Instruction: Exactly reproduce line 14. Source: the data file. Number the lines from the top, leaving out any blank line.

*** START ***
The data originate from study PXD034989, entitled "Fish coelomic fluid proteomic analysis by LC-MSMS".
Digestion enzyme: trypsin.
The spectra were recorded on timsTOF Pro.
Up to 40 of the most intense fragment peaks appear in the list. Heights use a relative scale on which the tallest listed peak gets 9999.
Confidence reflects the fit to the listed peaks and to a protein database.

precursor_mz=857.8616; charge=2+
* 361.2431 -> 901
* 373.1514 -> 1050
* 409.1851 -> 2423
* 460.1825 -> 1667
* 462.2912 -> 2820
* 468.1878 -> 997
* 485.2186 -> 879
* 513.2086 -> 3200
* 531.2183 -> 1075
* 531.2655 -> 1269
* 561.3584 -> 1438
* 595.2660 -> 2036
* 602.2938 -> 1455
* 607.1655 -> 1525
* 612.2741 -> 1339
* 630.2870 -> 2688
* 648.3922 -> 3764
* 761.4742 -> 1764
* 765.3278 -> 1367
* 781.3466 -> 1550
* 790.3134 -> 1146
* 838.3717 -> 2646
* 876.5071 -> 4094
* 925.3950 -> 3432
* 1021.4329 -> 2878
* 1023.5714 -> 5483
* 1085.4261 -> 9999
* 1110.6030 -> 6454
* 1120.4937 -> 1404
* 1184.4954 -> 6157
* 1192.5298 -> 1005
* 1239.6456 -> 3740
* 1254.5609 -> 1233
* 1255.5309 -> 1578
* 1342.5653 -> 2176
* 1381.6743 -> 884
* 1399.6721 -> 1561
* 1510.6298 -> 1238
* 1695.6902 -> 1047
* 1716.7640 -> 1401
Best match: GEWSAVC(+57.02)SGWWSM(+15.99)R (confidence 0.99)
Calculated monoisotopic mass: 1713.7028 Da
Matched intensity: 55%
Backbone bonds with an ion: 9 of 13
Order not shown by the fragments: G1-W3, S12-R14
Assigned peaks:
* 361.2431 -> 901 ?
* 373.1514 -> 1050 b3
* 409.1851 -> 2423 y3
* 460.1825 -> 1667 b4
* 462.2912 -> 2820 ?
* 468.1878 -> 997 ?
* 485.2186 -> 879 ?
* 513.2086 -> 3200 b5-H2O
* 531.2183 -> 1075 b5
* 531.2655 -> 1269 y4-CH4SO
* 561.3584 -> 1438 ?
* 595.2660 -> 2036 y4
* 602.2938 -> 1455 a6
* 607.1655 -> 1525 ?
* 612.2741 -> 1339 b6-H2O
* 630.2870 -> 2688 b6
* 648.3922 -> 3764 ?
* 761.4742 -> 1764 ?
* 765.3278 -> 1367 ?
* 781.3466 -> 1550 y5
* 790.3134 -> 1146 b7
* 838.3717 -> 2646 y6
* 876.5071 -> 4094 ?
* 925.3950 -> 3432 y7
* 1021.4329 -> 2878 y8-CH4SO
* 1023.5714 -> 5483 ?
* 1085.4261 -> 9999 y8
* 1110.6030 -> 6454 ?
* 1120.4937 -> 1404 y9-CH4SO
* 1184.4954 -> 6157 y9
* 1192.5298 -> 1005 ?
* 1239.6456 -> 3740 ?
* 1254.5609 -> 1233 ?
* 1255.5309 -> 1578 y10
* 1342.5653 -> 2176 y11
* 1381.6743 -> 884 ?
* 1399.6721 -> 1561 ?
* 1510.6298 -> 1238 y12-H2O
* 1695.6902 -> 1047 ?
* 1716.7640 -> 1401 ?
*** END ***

* 513.2086 -> 3200